“While several of these items including emergency preparedness and levee maintenance are endeavors that Restore the Delta supports,” said Barbara Barrigan-Parrilla, the group’s coordinator, “our supporters are stunned that the governor, who recently said that water projects have been studied to death, is simply calling for more research on the Delta smelt without taking more decisive action to save the fish from extinction.”
She said that first and foremost, fish screens need to be installed on the State Water Project pumps as mandated in the CalFed (California-Federal Bay Delta Program) record of decision.
“While installing fish screens on state agricultural projects, as called for in the governor’s directive, may help to protect some fish, Sherman and Twitchell Islands are not where the majority of Delta smelt are being killed by pumping,” she pointed out. “While restoring natural habitat and improving Central Delta water flow patterns are productive steps, they will not bring about true restoration for the Delta without a reduction in water exports.”
She and other Delta residents also blasted the governor for failing to back down from his mad drive to build a canal, even after intense criticism by a broad coalition of fishermen, farmers, Indian tribes, conservationists and Delta residents that building the canal would mean final destruction of a Delta ecosystem now in collapse.
Mark Franco, headman of the Winnemem Wintu (McCloud River) Tribe, said Schwarzenegger’s concept of building the peripheral canal and more water storage facilities to somehow “restore” the Delta goes against the very core of indigenous people’s concept of the earth.
“Traditional people see the earth in balance,” said Franco. “If you take something from the earth and don’t replace it, it takes everything out of balance. For example, our McCloud River salmon were introduced many years ago to New Zealand where they are now thriving, but the salmon are no longer in the McCloud. They shifted the balance, and the salmon are now in collapse.”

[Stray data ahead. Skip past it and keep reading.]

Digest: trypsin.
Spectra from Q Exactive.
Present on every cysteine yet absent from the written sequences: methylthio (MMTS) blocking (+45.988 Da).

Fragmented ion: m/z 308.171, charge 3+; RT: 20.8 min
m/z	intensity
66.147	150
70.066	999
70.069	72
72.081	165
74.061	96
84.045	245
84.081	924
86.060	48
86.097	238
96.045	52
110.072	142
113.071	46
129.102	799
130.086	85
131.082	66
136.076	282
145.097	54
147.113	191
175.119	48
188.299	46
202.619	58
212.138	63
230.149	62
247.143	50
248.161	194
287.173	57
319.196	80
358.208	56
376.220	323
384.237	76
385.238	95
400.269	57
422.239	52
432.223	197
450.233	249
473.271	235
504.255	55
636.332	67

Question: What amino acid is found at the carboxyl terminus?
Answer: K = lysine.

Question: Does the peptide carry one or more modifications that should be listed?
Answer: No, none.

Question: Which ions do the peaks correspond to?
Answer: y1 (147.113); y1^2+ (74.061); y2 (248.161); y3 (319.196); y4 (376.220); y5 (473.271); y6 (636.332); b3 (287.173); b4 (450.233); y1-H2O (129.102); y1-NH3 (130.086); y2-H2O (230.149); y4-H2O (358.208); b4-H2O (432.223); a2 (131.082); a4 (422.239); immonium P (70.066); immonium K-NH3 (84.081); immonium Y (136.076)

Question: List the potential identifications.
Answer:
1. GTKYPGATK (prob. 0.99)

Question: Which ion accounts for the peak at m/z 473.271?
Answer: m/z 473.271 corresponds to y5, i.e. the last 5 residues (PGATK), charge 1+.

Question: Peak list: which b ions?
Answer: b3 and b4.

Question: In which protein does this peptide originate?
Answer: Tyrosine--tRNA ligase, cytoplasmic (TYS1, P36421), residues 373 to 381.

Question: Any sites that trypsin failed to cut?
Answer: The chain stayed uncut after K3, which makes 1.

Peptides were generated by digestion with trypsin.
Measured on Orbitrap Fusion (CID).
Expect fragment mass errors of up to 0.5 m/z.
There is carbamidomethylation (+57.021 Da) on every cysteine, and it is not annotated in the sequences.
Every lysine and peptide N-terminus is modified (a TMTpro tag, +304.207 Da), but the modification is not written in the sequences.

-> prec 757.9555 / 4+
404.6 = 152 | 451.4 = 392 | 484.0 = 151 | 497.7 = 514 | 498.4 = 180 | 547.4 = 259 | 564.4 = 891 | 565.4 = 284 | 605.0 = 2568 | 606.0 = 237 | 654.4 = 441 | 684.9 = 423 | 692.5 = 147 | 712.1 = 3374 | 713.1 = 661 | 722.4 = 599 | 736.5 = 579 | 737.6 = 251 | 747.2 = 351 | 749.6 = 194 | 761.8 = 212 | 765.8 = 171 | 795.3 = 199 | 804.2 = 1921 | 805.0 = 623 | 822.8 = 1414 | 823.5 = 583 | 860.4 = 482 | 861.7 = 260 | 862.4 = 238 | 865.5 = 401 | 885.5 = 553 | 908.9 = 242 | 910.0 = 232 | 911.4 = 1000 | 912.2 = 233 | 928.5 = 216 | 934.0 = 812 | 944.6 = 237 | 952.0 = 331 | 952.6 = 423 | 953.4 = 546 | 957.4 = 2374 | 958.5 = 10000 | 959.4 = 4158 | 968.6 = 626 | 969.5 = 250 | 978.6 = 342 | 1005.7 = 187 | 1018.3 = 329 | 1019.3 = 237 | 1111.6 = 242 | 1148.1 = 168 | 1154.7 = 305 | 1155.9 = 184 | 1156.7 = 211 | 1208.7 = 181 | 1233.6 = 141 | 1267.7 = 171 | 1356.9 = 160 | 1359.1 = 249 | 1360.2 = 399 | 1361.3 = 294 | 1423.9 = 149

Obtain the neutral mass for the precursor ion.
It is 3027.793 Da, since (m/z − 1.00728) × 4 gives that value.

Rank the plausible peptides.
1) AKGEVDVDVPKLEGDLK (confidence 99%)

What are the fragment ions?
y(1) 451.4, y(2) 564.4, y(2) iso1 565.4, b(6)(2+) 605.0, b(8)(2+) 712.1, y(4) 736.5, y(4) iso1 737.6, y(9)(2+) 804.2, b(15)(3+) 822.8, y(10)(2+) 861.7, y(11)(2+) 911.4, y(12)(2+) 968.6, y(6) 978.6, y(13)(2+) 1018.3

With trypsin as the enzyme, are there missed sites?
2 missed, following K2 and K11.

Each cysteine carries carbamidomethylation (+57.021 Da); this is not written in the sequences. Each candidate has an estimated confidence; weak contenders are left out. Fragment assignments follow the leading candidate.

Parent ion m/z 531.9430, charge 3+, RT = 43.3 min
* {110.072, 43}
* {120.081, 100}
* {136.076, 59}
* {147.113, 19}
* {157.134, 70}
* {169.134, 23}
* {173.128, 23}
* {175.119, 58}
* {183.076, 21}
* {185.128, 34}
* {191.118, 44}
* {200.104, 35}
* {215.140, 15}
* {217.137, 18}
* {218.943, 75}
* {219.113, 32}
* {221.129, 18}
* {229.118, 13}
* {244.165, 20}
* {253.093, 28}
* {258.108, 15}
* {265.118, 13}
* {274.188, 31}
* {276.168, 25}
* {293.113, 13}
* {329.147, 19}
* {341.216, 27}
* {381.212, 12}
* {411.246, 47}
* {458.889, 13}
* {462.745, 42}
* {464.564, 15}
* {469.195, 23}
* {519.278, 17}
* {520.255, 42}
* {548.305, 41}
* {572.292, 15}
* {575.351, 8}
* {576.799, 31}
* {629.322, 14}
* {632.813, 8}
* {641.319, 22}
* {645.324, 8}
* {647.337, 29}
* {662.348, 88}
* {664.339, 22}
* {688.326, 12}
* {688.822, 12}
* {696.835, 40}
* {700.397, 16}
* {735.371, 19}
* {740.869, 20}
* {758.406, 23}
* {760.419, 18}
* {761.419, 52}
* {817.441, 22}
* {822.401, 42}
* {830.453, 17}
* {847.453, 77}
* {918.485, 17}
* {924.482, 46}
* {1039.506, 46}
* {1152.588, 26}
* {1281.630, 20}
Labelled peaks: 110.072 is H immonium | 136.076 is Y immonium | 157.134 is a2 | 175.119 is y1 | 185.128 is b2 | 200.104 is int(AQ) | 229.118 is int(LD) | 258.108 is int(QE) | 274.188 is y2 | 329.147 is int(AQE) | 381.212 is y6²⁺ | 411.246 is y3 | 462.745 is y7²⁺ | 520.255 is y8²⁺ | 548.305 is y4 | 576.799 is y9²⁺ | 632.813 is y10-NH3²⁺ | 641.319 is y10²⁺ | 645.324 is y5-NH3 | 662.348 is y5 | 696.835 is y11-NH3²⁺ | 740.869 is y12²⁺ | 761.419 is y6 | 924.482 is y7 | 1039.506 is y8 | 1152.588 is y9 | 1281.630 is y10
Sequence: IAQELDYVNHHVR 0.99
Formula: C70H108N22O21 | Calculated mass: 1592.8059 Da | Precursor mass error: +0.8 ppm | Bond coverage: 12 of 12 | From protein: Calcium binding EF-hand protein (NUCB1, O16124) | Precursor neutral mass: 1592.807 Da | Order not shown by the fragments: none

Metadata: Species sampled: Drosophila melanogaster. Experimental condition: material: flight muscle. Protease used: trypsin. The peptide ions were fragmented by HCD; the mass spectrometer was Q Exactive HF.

He said California Indian lands have been damaged, abused or taken away every time that a dam has been constructed. For example, Shasta Dam flooded the traditional villages and sacred sites of the Winnemem Wintu, and the tribe has never been compensated, nor has the destruction been mitigated, since the dam has been built.
The proposed raising of Shasta Dam, which the tribe adamantly opposes because it would flood the tribe’s remaining sacred sites, is an integral part of state and federal government plans to increase water exports out of the Delta via the peripheral canal.
“The rivers are the arteries of the earth,” he noted. “Building more dams and a peripheral canal to save the Delta is like putting a tourniquet on your arm and leaving it there. If you don’t take it off, you will die.”
Bill Jennings, executive director of the California Sportfishing Protection Alliance, blasted the governor’s Delta plan as “a smokescreen masking a proposal for massive increase of northern California water for desert farms in the south state.”
“Schwarzenegger is asking the taxpayers to buy something, the peripheral canal, without being willing to show us what he is asking us to buy,” said Jennings. “We really don’t know anything about the canal — its size, its capacity and its operating parameters. He could care less about the Delta and sees it only as a nuisance standing in the way of increased exports.”
“Schwarzenegger is as green as a silk plant,” quipped Barrigan-Parrilla. “When you get up close, you realize that is all a big fake.”
California governor campaigns for canal, more dams